The Robinson LibraryTHE ROBINSON LIBRARY
The Robinson Library >> Science >> Chemistry >> Biography
Joseph PriestleyJoseph Priestley

discoverer of several gases and photosynthesis

Joseph Priestley was born in Fieldhead, Yorkshire (near Leeds), England, on March 13, 1733, the son of a Calvinist minister. He was educated at Daventry Academy, where he became interested in physical science. He then received training as a minister of the Dissenting church, which comprised various churches that had separated from the Church of England. In 1755, he became minister at a small Presbyterian parish at Needham Market, Suffolk, and there wrote The Scripture Doctrine of Remission. In 1758 he became minister at Nantwich, where he remained until 1761. He then became a tutor at Warrington Academy in Lancashire, where he was noted for his development of practical courses for students planning to enter industry and commerce. In 1761, he published Rudiments of English Grammar, a textbook which differed greatly from older, classical approaches. He was ordained in 1762. His Chart of Biography (1765) won him a doctorate of laws from the University of Edinburgh.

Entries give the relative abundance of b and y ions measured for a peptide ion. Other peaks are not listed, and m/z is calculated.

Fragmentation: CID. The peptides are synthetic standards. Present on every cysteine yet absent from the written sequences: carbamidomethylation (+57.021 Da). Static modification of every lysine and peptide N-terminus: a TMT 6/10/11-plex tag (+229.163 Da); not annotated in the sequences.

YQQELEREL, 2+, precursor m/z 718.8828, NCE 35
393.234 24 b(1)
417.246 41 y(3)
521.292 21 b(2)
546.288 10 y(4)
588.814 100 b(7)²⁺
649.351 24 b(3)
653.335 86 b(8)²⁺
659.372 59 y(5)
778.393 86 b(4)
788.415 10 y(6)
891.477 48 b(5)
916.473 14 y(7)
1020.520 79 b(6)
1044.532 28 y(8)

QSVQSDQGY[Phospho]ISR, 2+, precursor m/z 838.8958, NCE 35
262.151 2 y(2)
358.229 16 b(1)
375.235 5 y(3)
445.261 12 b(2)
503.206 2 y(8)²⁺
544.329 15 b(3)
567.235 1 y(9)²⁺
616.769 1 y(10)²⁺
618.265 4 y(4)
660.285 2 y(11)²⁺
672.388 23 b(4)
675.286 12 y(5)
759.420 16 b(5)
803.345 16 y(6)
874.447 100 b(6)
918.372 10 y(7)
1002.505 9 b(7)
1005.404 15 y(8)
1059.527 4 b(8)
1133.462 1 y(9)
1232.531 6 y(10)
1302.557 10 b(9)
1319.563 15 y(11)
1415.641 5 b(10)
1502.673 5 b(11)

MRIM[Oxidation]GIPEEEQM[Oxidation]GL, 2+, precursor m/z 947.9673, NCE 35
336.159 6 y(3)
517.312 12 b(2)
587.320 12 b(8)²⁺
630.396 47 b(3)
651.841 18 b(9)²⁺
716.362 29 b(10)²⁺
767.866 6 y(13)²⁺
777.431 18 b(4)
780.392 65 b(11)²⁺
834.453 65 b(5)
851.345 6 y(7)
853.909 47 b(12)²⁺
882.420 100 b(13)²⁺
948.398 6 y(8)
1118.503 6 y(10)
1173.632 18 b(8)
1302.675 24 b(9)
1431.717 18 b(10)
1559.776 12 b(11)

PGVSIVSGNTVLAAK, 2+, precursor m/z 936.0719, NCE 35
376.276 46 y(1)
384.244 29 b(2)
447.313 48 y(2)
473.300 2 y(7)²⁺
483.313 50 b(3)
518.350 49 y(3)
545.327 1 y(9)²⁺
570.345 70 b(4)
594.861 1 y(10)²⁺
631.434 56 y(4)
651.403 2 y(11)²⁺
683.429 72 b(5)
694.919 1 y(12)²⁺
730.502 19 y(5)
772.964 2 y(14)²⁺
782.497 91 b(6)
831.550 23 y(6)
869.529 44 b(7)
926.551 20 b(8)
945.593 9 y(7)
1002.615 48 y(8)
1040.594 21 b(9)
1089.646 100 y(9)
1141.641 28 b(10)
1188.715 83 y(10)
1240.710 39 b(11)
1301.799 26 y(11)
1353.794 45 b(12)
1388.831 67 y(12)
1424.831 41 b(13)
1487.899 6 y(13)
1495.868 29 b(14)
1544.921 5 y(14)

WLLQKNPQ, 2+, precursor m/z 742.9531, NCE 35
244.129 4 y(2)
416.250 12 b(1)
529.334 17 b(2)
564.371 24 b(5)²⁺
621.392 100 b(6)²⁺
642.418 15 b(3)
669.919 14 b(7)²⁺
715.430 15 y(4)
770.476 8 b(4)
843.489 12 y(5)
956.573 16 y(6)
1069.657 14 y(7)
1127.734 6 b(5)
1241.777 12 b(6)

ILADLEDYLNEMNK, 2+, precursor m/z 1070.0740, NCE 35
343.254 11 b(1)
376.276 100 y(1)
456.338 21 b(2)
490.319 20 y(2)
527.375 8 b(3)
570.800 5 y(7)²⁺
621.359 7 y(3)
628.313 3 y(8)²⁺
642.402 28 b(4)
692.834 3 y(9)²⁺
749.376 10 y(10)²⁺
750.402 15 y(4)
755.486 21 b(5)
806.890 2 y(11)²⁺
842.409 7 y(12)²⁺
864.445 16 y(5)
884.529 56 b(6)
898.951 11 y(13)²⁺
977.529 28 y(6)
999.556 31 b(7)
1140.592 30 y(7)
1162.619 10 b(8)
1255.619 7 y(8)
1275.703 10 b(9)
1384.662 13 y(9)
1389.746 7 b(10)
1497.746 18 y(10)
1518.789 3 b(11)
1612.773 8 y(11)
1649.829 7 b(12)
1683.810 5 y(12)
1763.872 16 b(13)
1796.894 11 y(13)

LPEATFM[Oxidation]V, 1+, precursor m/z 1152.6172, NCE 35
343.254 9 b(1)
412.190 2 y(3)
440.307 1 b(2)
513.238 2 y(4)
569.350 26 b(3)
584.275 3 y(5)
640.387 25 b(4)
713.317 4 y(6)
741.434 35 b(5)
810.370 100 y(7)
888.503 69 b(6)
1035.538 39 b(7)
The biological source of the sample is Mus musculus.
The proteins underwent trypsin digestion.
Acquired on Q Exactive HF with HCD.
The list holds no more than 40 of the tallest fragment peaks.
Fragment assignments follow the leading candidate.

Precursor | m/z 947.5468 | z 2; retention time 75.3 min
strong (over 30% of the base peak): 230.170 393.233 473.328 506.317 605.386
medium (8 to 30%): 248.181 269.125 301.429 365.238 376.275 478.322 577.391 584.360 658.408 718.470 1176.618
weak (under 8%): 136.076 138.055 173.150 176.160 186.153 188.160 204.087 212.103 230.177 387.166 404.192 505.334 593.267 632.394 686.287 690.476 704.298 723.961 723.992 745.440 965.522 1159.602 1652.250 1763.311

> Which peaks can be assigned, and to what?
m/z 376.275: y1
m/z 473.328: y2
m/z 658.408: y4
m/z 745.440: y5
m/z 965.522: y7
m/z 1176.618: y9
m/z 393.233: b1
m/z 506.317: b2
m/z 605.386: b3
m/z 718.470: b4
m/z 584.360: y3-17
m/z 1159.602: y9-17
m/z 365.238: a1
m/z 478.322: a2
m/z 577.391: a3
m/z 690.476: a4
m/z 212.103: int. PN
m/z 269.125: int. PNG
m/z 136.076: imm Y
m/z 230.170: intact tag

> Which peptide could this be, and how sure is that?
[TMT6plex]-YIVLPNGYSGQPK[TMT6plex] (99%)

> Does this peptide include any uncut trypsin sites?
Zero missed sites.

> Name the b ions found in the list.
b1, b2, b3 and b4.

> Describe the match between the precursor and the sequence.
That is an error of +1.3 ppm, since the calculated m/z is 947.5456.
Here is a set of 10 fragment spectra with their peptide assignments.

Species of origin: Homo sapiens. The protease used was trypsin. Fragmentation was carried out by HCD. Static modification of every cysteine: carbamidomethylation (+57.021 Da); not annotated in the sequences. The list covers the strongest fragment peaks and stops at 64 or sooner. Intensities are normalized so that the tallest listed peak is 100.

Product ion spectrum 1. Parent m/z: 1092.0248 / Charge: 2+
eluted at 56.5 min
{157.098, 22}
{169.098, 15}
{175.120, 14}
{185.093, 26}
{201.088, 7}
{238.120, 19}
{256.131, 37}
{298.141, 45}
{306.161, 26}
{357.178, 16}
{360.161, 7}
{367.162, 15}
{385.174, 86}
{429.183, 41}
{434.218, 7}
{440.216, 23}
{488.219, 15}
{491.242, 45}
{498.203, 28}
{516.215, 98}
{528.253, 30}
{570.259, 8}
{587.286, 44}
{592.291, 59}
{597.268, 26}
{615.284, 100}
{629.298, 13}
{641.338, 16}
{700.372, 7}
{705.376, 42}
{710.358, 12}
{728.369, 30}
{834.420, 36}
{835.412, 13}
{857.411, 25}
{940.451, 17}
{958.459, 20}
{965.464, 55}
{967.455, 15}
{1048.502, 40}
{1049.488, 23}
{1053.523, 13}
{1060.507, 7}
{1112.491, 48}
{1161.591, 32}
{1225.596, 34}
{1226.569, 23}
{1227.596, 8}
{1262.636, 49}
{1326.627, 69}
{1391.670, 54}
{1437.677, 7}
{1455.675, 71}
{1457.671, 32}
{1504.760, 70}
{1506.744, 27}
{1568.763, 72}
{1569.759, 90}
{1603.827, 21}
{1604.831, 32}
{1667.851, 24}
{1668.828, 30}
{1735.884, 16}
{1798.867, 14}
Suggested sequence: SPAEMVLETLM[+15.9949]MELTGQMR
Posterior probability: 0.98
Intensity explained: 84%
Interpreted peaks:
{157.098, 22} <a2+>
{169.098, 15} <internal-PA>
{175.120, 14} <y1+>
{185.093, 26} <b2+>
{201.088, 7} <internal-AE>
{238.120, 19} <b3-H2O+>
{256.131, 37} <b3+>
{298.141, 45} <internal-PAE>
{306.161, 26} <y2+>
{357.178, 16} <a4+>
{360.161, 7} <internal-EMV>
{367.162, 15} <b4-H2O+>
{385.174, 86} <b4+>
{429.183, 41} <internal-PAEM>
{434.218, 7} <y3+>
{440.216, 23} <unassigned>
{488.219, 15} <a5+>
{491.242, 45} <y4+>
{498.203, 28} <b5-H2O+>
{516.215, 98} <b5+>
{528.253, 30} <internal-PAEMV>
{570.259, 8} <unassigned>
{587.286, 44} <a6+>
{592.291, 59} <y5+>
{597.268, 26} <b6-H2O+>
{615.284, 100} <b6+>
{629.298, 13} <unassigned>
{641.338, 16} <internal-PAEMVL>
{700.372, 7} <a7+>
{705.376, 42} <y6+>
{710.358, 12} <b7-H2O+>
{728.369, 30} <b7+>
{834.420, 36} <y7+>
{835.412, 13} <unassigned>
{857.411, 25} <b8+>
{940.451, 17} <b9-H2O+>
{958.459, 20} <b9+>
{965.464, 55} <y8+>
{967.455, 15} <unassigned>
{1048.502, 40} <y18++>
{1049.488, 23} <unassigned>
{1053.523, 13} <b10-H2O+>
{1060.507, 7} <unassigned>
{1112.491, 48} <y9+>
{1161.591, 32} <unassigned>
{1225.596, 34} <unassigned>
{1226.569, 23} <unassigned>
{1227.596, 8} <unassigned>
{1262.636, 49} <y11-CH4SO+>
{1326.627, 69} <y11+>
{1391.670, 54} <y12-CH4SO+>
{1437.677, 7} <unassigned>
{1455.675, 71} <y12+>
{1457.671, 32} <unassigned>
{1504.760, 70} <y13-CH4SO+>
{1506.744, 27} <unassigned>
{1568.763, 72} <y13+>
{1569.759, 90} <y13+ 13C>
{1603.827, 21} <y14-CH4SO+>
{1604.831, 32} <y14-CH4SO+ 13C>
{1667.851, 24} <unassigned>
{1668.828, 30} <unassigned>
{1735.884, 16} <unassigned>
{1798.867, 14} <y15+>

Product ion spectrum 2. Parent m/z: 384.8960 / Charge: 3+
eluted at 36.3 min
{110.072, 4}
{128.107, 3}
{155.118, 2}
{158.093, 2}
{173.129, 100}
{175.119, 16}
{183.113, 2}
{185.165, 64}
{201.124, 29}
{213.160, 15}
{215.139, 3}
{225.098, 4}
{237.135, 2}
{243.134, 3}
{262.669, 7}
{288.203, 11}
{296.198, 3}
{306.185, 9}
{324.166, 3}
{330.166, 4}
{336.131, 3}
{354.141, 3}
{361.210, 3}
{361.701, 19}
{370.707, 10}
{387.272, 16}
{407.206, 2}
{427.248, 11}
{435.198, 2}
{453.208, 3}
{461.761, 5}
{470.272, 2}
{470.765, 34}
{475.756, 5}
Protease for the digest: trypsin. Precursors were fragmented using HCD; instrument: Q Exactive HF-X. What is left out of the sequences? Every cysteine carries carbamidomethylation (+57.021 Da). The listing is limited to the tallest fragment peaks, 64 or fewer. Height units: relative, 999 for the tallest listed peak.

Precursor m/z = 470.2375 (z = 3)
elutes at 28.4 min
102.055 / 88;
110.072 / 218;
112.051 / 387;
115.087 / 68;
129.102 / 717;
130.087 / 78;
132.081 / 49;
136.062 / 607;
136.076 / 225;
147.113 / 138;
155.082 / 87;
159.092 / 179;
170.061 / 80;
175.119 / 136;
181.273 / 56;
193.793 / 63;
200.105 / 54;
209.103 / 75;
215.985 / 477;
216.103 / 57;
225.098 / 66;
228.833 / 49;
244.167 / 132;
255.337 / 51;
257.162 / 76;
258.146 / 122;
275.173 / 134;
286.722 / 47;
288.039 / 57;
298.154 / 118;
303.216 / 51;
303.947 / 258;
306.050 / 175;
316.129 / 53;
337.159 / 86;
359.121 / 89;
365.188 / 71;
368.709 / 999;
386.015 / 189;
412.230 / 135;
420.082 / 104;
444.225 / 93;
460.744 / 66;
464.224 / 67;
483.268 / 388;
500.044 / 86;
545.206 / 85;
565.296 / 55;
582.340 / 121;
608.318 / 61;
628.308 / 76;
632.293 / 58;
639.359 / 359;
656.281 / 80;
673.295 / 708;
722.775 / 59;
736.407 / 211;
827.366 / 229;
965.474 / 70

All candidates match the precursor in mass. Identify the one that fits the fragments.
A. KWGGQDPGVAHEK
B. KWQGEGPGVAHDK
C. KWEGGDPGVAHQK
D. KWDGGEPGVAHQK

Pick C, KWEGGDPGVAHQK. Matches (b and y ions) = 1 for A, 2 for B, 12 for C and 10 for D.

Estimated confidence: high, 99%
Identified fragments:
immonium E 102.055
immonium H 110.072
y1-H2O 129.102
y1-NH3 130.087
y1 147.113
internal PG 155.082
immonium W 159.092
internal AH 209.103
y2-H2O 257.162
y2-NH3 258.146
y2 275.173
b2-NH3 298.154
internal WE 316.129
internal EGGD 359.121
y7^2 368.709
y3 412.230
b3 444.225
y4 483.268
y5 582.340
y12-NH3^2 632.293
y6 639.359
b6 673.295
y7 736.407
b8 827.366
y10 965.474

Priestley's interest in the sciences was rekindled when he met Benjamin Franklin, one of the most prominent scientists of the day, while on a trip to London in 1766. As a result of this meeting, Priestley began to dabble in the field of electricity. In 1767, he discovered that graphite can conduct electricity. That same year he published The History and Present State of Electricity, with original Experiments.

In 1767, Priestley became minister at Leeds. Living next door to a brewery, he soon became intrigued by the "air" that floated over the fermenting grain. From his first experiment, he was able to show that this "air" extinguished lighted wood chips. He also noticed that the "air" drifted to the ground around the vat, implying that it was heavier than normal air. After devising a method of producing the "heavy gas" in his home laboratory, Priestley found that it had a very pleasant and tangy taste when dissolved in water. The gas he had isolated is now known as carbon dioxide, and the water he produced is commonly referred to as soda water. For these discoveries he was elected to the French Academy of Sciences in 1772 and received a medal from the Royal Society in 1773.